How to Catch a Star – The Ark – Review

How to Catch a Star – The Ark – Review by Lesley-Ann Whelan,

Dublin 5th December-30th December

Branar Teatar do Phaisti return to the Ark with their adaptation of Irish author Oliver Jeffers’ best selling picture book “How to Catch a Star”.  Jeffers’ books are beloved by children world-wide and this is the second adaptation of one of his books this theatre company has produced, the first being “The Way Back Home” which was at the Ark in 2014.

This production is directed by Marc MacLochlainn, with a score by Colm Mac Con Iomaire (The Frames) and is performed by puppeteers, Grace Kiely and Neasa NiChuanaigh.  “How to Catch a Star” is the story of a little boy who loved stars and wishes he had one of his own for a friend. He decides that he will try and catch one.

Fans of Jeffers’ work will appreciate how close the company have stuck to his illustrations. It is a beautiful production, the set designed to perfection by Maeve Clancy. From the moment the play started, and the stars appeared on the back wall, the children were mesmerised. The boys’ adventure means that he comes in contact with seagulls, worms and the natural world. A favourite moment for the younger members of the audience was the bird trying to catch a worm and then the same bird stealing the boy’s lunchbox. Because Branar are attempting to present a story through images with no words, there is an emphasis on simplicity, on imagination and in the beauty of emotion. This is an incredibly moving piece of theatre. To watch the puppeteers is as mesmerizing as watching the puppets themselves, as they become part of the story with their movement, facial expressions and little noises.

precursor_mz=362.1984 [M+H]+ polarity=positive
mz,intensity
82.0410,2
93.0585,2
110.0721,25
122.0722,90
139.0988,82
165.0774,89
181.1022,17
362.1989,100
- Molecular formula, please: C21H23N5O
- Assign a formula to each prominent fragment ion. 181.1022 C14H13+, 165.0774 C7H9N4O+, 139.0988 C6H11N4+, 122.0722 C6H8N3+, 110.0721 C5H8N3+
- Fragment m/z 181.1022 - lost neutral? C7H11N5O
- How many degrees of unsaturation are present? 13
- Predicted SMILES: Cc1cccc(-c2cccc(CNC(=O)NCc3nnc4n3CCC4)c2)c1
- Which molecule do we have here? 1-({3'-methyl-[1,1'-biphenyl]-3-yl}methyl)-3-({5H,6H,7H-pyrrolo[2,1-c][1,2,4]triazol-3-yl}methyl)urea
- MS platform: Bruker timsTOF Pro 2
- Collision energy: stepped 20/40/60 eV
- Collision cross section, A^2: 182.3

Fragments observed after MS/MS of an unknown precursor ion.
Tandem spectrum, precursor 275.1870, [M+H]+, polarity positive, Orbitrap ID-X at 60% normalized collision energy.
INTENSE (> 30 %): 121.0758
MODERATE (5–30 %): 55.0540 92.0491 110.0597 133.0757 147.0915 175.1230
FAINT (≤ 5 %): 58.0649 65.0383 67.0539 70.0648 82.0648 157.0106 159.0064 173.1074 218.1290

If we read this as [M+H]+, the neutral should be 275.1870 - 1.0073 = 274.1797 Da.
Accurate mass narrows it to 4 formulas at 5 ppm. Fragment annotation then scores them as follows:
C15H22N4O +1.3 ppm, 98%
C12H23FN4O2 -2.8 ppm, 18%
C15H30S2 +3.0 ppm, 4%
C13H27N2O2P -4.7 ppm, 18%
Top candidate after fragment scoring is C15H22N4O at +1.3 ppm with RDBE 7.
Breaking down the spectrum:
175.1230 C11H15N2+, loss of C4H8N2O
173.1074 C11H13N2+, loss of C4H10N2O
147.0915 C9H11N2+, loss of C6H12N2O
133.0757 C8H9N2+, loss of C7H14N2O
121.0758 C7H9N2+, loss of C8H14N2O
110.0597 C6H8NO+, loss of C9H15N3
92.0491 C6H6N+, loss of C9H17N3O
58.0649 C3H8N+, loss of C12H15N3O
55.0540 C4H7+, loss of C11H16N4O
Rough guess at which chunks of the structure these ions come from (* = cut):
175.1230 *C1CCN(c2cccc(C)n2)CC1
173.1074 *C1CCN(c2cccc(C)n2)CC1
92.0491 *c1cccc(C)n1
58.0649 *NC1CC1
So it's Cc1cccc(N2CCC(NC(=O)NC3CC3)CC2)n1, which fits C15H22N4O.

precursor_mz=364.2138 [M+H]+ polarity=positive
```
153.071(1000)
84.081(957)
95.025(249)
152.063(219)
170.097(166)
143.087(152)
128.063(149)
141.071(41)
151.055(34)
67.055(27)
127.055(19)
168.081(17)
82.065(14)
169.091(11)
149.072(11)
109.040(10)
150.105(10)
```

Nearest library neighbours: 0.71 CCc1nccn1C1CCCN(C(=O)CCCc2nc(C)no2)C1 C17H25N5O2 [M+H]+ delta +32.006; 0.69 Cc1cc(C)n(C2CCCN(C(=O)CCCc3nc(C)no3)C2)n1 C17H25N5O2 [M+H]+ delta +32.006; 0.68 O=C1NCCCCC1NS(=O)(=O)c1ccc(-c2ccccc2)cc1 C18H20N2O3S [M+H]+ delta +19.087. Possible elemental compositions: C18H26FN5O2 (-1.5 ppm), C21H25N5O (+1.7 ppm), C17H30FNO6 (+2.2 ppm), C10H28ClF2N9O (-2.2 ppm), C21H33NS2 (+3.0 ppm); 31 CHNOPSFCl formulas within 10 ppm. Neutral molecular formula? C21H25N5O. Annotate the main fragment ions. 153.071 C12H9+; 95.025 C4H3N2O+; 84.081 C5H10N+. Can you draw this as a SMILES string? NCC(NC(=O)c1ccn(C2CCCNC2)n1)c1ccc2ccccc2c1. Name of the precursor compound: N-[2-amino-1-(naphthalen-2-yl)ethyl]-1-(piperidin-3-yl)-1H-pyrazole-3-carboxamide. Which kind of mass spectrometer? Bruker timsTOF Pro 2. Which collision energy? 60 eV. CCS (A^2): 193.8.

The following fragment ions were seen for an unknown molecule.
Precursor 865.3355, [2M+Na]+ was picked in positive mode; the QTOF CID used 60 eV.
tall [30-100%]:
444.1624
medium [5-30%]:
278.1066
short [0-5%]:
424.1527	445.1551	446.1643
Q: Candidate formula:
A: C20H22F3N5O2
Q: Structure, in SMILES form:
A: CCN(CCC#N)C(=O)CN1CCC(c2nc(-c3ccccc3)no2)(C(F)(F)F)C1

This show, running until the end of the Christmas season, is the perfect antidote to the sensory overload of the traditional Panto. For very small children it is an excellent introduction to going to the theatre. Branar pride themselves in their work for children and creating a piece of art that will amaze these little first-time theatre goers. The story will also resonate with the big kids in the audience as it is a tale of never giving up on your dreams.

Categories: Header, Theatre, Theatre Review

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